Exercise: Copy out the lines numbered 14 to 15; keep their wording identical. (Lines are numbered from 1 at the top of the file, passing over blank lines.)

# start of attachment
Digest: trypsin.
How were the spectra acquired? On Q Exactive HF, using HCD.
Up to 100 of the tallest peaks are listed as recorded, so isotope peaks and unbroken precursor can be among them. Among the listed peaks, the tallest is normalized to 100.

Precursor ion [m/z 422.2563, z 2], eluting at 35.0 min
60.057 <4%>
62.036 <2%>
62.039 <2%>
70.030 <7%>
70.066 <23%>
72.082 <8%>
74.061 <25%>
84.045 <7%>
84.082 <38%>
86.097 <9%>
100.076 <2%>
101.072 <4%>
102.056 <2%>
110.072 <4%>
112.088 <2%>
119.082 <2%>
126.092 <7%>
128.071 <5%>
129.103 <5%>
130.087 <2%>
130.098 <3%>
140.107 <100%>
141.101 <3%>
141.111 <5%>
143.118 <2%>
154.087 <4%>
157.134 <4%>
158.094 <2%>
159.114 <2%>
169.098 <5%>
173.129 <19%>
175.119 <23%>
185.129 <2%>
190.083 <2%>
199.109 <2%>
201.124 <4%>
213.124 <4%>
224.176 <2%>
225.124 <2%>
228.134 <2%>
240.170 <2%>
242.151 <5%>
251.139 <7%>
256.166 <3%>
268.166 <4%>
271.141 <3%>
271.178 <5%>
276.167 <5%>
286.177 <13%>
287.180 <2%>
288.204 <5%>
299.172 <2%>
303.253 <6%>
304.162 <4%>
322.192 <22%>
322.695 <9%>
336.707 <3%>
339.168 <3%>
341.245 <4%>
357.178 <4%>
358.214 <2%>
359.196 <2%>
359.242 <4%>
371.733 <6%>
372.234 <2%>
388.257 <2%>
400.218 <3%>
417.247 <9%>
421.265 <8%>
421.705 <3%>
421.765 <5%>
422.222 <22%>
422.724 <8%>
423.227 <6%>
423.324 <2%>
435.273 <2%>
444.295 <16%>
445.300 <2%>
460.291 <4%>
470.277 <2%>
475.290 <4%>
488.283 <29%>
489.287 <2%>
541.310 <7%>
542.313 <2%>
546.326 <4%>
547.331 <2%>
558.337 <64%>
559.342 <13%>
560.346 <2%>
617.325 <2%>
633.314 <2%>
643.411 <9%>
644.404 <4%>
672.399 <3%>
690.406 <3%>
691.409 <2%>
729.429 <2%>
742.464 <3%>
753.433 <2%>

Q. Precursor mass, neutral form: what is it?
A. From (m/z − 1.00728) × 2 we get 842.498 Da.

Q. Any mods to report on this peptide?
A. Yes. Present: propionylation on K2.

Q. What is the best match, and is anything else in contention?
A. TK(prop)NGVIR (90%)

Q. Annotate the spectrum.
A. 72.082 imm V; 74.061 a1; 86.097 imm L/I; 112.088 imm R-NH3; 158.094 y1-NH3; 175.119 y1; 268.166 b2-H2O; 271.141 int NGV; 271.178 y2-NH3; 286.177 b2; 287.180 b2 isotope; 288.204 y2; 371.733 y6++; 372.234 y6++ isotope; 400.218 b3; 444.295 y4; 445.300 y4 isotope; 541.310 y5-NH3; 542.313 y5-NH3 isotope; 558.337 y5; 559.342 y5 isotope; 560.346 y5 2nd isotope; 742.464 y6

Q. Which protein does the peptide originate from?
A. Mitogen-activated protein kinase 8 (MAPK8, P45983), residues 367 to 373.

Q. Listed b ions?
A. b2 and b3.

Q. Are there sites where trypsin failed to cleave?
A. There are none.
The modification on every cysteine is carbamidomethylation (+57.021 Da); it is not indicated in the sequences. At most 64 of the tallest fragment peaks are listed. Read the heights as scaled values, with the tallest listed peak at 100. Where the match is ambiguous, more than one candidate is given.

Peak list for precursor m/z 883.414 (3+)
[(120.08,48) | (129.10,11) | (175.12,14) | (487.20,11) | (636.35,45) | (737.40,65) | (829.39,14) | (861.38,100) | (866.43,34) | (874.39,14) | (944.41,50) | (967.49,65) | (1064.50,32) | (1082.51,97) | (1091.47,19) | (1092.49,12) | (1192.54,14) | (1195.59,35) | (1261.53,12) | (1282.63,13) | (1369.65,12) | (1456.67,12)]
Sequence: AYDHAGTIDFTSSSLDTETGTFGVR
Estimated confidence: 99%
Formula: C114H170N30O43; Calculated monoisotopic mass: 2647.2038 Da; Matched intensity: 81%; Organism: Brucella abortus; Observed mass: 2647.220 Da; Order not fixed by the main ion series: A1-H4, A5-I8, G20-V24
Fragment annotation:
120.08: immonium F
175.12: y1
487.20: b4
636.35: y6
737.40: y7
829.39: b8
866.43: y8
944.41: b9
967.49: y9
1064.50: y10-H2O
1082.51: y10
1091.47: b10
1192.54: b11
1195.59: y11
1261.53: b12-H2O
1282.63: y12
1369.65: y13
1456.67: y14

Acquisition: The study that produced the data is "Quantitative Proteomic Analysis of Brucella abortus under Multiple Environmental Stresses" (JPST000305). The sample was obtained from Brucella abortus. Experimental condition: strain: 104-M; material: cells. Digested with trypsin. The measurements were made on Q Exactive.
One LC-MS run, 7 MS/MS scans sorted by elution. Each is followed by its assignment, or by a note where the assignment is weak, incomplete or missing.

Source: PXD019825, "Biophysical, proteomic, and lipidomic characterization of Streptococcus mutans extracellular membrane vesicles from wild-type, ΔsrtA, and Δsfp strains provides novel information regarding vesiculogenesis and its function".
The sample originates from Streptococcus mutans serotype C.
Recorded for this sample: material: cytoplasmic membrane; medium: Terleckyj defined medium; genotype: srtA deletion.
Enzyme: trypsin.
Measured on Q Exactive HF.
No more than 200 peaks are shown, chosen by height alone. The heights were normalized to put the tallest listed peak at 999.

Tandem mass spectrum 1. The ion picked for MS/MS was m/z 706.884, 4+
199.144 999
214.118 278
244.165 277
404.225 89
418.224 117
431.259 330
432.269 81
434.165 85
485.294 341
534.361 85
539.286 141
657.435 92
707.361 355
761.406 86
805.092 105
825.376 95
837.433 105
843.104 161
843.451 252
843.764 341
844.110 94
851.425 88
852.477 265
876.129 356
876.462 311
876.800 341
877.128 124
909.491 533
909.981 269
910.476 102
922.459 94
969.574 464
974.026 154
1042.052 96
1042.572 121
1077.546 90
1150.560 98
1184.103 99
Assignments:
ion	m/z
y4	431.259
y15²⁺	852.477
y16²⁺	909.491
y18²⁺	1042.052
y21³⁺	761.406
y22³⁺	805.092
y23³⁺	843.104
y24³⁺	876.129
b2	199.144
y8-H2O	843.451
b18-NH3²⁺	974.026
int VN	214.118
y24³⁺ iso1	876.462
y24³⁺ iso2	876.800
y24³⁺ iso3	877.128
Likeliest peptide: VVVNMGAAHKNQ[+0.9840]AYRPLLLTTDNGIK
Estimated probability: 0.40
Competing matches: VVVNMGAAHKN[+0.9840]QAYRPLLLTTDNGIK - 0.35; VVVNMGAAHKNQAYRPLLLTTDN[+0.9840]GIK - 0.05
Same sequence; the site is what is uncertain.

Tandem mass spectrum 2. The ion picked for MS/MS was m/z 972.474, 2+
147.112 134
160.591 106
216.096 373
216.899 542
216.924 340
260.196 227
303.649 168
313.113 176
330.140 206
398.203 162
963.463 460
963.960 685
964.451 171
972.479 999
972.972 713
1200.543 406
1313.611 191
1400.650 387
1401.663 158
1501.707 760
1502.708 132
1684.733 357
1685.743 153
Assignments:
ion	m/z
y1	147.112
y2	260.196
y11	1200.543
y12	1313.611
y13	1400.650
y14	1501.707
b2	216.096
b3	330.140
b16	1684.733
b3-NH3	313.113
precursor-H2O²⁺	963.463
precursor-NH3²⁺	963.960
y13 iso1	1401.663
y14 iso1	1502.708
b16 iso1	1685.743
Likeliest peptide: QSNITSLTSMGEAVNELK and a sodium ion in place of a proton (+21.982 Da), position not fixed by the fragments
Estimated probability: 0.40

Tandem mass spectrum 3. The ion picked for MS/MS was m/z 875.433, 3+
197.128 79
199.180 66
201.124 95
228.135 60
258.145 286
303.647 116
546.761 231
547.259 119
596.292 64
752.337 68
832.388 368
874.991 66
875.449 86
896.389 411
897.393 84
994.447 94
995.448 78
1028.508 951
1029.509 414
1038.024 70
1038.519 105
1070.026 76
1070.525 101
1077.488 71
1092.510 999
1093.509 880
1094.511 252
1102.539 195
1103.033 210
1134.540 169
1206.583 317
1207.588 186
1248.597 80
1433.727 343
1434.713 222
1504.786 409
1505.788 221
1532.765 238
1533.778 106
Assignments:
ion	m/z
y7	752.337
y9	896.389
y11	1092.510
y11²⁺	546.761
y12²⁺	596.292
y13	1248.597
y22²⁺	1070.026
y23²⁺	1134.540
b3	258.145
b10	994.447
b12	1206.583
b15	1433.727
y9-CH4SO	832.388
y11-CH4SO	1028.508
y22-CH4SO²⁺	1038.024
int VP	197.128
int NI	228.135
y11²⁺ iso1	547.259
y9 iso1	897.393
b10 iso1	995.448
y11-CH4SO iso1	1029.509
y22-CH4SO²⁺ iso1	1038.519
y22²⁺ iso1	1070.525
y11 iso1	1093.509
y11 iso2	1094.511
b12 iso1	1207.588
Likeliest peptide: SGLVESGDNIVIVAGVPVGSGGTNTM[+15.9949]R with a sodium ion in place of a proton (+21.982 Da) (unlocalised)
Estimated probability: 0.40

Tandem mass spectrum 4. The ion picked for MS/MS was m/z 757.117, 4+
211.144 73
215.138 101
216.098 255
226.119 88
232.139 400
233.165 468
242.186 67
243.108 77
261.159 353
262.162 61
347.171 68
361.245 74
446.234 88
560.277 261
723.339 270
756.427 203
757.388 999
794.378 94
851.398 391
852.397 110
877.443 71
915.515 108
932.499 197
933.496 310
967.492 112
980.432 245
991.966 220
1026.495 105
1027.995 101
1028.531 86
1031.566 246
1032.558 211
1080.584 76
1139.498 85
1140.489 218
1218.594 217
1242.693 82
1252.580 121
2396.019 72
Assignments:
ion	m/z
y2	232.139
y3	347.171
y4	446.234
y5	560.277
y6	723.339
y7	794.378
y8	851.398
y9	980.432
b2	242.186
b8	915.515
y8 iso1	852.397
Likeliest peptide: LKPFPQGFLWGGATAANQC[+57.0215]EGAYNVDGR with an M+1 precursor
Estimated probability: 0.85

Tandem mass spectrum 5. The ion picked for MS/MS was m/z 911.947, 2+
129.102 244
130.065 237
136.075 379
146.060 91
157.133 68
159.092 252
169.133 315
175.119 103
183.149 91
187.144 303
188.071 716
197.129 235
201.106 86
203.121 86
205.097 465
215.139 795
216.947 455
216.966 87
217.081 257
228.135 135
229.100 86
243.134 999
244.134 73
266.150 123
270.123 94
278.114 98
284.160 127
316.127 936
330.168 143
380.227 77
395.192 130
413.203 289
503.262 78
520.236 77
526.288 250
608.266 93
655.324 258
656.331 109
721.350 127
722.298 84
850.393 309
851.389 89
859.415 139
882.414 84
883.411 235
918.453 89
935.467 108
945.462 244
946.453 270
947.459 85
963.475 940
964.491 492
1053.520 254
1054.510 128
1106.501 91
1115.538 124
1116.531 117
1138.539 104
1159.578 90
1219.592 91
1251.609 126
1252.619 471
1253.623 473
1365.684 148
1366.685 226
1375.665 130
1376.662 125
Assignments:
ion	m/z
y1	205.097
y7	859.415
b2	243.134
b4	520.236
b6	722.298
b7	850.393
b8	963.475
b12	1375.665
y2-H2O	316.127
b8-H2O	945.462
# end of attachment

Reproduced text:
86.097 <9%>
100.076 <2%>